When she arrived at U of T as an international student from the U.S., new Faculty of Arts & Science grad Laura Gallo spotted a glaring omission among the various groups and associations on campus.
“My friend and I noticed there were a lot of clubs for women in STEM or women in business, and obviously those are very important in their own right, but there wasn’t an association for all self-identifying women on campus,” says Gallo, who is graduating with her bachelor of arts with a double major in peace, conflict and justice studies, and ethics, society and law as a member of New College.
“We wanted to create a place all women on our campus could count on, and have conversations about all sorts of different topics.”
Gallo co-founded the University of Toronto Women’s Association (UTWA) in September 2019 and the organization has since grown to more than 200 members.
The first year of the UTWA saw Gallo and her colleagues pour their efforts into an inaugural conference in February 2020 to support women from all academic backgrounds and build momentum for the new association, but then the pandemic hit.
So last summer, the UTWA created a mentorship program for women in their third and fourth years, pairing them with a professional in whatever field they were interested in. The women met with mentors, one-on-one, once a month for the entire academic year, says Gallo.
The program also included professors from U of T for students considering going on to grad school or even a pursuing a career in academia.
“We knew we really had to change and evolve based on the circumstances we were in. And we were thinking about how students could propel their professional careers forward, especially during COVID-19,” says Gallo.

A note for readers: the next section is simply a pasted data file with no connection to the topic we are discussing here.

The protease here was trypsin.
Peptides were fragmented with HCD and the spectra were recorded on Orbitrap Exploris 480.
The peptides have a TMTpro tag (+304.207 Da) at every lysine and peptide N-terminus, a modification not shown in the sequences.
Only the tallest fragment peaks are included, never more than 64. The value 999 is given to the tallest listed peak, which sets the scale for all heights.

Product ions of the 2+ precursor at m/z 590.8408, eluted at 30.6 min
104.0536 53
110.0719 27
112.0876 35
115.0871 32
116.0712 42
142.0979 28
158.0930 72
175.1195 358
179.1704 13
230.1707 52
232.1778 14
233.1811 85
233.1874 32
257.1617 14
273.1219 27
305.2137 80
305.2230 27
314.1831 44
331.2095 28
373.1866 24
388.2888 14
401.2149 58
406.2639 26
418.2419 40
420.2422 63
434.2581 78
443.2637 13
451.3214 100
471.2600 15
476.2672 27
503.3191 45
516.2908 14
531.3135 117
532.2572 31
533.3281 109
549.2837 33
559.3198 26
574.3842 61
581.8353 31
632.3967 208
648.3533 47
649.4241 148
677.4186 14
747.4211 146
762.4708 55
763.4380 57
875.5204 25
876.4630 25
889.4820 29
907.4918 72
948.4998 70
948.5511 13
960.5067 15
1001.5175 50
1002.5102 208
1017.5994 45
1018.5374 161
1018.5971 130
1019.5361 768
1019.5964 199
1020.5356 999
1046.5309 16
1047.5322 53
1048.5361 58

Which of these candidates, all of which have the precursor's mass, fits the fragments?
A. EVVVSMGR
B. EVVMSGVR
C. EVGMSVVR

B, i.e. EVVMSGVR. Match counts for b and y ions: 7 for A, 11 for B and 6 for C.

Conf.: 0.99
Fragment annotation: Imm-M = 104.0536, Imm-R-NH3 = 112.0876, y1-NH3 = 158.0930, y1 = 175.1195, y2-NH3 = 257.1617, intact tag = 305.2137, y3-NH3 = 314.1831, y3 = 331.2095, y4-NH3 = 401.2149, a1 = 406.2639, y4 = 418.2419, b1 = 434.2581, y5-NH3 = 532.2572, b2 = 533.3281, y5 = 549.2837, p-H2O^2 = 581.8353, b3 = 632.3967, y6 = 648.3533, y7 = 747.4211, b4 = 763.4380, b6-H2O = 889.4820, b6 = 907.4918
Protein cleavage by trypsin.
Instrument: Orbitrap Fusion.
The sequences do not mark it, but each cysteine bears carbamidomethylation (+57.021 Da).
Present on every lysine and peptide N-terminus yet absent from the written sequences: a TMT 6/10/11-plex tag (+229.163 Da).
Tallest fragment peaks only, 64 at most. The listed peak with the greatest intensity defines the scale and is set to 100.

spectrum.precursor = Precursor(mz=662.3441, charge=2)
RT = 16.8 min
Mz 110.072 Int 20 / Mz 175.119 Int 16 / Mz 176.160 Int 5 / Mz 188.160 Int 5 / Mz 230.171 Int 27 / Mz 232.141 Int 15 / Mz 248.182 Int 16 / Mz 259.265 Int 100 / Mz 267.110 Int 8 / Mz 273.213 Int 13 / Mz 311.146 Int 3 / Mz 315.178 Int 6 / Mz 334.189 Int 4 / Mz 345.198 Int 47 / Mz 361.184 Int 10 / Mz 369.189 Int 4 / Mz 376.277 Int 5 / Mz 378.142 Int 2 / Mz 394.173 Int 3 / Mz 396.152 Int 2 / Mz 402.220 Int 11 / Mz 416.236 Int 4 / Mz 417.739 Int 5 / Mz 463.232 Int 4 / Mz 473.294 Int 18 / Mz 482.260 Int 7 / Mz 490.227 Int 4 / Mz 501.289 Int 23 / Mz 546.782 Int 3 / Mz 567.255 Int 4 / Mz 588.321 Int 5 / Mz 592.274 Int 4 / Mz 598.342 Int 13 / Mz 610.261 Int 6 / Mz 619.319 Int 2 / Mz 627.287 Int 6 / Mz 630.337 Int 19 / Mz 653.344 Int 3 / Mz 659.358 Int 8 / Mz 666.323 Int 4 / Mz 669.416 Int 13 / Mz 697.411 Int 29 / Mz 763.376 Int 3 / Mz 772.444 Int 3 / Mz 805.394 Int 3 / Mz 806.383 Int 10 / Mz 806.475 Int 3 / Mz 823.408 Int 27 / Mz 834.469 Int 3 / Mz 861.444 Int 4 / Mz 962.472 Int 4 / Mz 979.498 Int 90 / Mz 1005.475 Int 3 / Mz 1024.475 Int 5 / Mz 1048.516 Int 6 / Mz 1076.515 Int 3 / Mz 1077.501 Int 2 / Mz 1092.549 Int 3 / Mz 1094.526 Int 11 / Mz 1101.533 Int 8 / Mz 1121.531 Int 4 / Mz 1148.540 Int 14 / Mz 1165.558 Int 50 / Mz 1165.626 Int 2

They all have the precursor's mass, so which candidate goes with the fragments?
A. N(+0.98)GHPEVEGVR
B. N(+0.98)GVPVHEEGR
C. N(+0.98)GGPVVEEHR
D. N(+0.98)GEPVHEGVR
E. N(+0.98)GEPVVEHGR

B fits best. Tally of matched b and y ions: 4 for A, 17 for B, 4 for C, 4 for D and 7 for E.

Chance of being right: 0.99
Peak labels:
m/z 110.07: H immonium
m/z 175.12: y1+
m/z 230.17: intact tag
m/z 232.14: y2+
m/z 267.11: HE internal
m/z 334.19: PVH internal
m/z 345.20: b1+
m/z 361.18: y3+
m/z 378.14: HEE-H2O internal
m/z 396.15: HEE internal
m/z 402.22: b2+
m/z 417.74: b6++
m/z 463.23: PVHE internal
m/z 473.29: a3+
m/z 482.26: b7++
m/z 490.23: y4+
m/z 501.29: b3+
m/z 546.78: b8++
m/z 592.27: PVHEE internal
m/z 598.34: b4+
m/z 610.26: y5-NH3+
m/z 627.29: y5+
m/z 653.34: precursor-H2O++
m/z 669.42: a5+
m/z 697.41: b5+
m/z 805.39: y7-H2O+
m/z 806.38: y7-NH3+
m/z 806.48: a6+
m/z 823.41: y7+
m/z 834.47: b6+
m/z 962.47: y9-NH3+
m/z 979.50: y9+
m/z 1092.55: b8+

“The mentorship program seemed like a really great way to fill that gap, and I think it will only continue to grow moving forward.”
Other networking events organized by the association are meant to illustrate how many women can overcome a reluctance to highlight their achievements when they are competing in the job market.
“A lot of women worry about coming across as arrogant. A lot of women also face the challenge of being taken seriously in meeting rooms and board rooms. So we’ve always tried to invite women as guest speakers who have been able to climb the ladder, and can help give others more confidence.”
Gallo admits it took a little time after she came to U of T from her hometown of West Deptford, N.J., to feel a sense of community, but now she considers the University like family.
“Having lived in a small town, I frankly wasn't exposed to a lot,” says Gallo. “I wanted the chance to meet new people in a brand-new place and I knew at U of T, I could study at a globally recognized university while living in one of the most diverse places in the world.”
She’ll start pursuing a master of education degree at the Ontario Institute for Studies in Education this fall, with a focus on learning strategies for supporting students who may be facing barriers to higher education.
“I've been able to witness firsthand the unique challenges each student population faces, whether they are international students or the first in their family to attend university, or if they're women, or if English isn’t their first language,” says Gallo.
“It just led me to wanting to continue to get more involved and have an impact. I think it’s a matter of supporting these students in the most equitable way possible and giving them the tools to succeed.”
Gallo says other students can find their own way to make a difference.
“My advice would be, don’t hesitate if you see something that you want to change, whether it's on campus or in your community. Put your whole heart into it. You’ll find it’s so fulfilling. Even if it only impacts one single student, at the end of the day, it's worth it.”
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